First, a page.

# How to manually calculate an arb?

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 Author Topic: How to manually calculate an arb?  (Read 1251 times)
MrG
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« on: April 14, 2019, 01:26:43 PM »

I was wondering how exactly is an arb calculated.

If I had one bookie offering odds of 1.4 for example, is there a quick calculation I can do to determine what odds it should be above at the other bookie?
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alealeale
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« Reply #1 on: April 14, 2019, 01:51:07 PM »

(1/0.4)+1=3,50 break even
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alealeale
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« Reply #2 on: April 14, 2019, 01:53:09 PM »

if you have 1,20 you have to do: 1/(1,20-1)+1=6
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MrG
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« Reply #3 on: April 15, 2019, 10:27:28 PM »

Excellent, thanks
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djordjeno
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« Reply #4 on: April 16, 2019, 10:53:23 AM »

if you have 1,20 you have to do: 1/(1,20-1)+1=6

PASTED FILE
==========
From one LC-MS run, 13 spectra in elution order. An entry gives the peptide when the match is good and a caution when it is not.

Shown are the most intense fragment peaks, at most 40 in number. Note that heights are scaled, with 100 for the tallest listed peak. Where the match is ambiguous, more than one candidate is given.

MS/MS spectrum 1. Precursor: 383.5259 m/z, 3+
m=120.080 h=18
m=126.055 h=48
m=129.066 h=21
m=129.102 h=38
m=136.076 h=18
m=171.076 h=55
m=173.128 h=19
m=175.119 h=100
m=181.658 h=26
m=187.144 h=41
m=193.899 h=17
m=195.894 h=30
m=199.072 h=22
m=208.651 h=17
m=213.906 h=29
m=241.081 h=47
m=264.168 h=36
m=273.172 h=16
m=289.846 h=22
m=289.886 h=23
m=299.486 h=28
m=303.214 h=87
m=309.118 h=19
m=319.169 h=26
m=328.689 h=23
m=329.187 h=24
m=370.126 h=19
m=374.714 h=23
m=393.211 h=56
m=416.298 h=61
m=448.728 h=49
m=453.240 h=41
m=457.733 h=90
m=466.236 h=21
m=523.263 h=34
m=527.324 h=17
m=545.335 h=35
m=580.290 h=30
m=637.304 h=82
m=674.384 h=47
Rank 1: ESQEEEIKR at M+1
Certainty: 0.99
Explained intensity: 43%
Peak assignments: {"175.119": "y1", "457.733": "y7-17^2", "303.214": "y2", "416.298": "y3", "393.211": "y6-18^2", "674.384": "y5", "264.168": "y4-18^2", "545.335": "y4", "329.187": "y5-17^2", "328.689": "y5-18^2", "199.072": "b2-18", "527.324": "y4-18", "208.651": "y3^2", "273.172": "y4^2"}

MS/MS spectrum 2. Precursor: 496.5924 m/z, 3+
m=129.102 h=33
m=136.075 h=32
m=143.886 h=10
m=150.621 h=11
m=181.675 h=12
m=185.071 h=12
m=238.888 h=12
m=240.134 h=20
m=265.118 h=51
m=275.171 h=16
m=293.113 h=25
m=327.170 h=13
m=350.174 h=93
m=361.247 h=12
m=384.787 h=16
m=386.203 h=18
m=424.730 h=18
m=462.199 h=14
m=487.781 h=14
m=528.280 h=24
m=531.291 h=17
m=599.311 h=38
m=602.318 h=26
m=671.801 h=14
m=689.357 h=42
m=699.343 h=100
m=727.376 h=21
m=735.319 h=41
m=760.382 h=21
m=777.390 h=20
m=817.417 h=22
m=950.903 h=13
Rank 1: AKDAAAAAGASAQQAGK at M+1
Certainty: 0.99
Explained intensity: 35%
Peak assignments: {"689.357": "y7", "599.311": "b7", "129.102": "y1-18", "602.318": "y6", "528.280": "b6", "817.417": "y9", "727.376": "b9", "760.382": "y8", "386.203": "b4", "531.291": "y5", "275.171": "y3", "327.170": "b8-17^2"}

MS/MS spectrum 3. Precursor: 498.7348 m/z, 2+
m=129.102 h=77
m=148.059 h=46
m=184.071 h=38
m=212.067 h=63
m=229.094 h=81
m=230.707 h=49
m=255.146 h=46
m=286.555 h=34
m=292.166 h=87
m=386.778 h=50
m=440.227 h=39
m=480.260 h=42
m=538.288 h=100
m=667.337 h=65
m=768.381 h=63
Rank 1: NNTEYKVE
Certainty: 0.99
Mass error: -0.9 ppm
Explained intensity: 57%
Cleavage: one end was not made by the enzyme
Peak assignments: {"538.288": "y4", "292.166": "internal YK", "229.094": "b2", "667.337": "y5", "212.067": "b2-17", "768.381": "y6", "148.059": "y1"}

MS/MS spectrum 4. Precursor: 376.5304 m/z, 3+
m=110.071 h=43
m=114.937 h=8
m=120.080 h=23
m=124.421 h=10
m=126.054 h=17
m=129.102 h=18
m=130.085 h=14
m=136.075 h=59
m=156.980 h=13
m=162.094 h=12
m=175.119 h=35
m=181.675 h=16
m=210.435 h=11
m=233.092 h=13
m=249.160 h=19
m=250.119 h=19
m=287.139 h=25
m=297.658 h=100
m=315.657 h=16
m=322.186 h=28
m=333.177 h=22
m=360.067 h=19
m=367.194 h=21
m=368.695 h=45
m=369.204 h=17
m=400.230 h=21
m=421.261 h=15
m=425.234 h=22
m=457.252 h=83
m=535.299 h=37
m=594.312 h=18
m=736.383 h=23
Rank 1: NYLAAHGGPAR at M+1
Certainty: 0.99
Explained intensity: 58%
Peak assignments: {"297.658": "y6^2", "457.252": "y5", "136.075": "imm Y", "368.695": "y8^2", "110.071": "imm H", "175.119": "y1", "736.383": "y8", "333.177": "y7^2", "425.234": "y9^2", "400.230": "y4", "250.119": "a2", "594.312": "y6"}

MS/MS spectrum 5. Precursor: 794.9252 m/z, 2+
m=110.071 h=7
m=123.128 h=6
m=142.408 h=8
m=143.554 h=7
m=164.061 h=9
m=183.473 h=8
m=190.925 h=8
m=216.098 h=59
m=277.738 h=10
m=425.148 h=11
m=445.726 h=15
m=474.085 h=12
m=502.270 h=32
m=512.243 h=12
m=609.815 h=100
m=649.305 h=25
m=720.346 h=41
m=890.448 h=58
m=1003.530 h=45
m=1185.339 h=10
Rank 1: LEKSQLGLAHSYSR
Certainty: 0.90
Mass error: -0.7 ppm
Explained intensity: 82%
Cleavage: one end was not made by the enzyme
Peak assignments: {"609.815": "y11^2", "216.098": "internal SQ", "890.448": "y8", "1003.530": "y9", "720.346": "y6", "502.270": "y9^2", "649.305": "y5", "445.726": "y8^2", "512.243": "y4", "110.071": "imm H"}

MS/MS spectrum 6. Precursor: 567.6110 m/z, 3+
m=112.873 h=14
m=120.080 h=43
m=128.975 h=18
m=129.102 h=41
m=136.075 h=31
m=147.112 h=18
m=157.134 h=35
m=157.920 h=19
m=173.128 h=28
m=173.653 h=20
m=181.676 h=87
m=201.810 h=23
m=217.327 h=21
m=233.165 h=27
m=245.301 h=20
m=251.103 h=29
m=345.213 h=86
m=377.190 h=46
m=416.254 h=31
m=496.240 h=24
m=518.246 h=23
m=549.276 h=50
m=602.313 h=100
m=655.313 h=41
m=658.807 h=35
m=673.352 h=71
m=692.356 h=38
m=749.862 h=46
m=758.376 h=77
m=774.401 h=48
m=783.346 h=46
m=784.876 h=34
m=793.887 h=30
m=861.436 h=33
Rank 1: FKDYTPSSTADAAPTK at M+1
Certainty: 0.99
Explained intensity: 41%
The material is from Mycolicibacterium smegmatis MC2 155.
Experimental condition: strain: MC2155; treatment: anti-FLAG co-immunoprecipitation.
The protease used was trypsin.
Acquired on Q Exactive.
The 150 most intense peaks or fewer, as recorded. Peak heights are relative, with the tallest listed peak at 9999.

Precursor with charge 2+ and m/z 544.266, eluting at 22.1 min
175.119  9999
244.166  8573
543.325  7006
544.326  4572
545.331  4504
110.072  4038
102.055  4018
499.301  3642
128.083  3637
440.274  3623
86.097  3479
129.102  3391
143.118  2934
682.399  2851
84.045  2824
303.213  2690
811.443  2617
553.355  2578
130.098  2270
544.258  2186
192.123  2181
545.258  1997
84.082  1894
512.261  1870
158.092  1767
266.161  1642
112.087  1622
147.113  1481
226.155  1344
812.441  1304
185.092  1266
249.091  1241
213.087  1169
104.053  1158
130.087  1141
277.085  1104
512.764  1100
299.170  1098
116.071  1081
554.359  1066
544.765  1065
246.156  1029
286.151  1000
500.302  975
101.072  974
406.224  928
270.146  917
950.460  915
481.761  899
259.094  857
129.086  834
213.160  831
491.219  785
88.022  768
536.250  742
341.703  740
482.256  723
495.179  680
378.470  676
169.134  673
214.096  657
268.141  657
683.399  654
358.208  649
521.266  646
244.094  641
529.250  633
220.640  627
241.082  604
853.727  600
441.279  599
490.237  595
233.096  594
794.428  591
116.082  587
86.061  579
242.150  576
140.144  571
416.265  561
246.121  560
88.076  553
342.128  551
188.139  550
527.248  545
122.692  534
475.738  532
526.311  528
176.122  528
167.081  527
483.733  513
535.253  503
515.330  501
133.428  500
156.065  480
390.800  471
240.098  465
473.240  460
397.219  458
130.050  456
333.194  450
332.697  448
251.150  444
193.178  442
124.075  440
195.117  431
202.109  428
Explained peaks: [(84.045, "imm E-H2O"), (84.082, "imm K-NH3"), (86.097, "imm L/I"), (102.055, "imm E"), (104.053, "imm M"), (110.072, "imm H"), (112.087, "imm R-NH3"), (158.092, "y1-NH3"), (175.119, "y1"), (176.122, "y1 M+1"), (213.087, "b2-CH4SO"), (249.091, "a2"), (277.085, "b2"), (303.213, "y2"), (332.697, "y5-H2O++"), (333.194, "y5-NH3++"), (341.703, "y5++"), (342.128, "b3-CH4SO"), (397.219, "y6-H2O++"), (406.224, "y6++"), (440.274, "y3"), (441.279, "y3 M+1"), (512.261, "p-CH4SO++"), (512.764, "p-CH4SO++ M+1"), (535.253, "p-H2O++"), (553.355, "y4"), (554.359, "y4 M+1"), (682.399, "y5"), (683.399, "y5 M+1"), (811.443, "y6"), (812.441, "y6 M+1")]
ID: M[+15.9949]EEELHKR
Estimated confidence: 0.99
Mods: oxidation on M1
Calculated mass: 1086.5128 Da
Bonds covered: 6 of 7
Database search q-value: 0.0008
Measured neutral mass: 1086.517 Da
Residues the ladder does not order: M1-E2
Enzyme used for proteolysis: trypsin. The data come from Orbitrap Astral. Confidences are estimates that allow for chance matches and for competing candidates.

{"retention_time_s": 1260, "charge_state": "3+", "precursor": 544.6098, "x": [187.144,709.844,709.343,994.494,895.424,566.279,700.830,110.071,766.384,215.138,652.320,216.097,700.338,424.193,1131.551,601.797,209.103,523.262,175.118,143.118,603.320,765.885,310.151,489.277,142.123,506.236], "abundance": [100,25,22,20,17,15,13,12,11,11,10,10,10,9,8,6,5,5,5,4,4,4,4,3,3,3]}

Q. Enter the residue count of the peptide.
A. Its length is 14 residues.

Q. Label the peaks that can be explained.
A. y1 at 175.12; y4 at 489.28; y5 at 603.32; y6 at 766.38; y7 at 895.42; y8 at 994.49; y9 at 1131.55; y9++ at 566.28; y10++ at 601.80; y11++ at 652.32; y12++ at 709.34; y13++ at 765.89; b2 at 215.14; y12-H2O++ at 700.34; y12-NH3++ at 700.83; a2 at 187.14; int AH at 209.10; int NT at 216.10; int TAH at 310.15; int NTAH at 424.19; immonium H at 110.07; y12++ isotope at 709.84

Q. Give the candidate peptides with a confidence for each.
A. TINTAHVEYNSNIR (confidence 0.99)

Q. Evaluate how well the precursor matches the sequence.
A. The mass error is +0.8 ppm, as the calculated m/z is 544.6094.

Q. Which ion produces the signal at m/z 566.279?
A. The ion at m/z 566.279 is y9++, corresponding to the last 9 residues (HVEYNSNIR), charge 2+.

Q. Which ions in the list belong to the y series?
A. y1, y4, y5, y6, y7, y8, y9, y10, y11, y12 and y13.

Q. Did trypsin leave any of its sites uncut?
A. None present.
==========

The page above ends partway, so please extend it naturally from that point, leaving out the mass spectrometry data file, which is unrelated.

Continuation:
True, but for me is less simpler to calculate like this way

odd / (odd -1)
in this scenario for 1.20
1.2/0.2 = 6

another example 1.80
1.80/0.80 = 2.25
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MrG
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« Reply #5 on: April 19, 2019, 06:30:38 PM »

That's great Do you also know what calculation would be required to a 5 or 10% arb for example?

Its very useful to know the maths you already outlined, but is there a similar calculation to work out what percentage arb im getting?

thanks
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LazyBird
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« Reply #6 on: April 24, 2019, 09:18:45 PM »

You can convert both odds to probabilities, add them together and then divide 100 by the sum of the two, minus one.

For example, if you had 2.1 with one bookie and 2.1 with another. The calculation for converting a decimal odd to a percentage probability is

Price A. 100 / 2.1 = 47.62
Price B. 100 / 2.1 = 47.62

47.62 + 47.62 = 95.2

95.2% is the combined probability in this case. Since it's under 100 it's an arb and we could call it an 'underround'. Any two prices offered by the same bookmaker will always be over 100 and are referred to as an 'overround'.

Anyways, 100/95.2 - 1 = 5%. So, in this case it's a 5% arb.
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kustef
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« Reply #7 on: April 26, 2019, 06:38:16 PM »

when i started doing arbitrages i printed this "paper helper"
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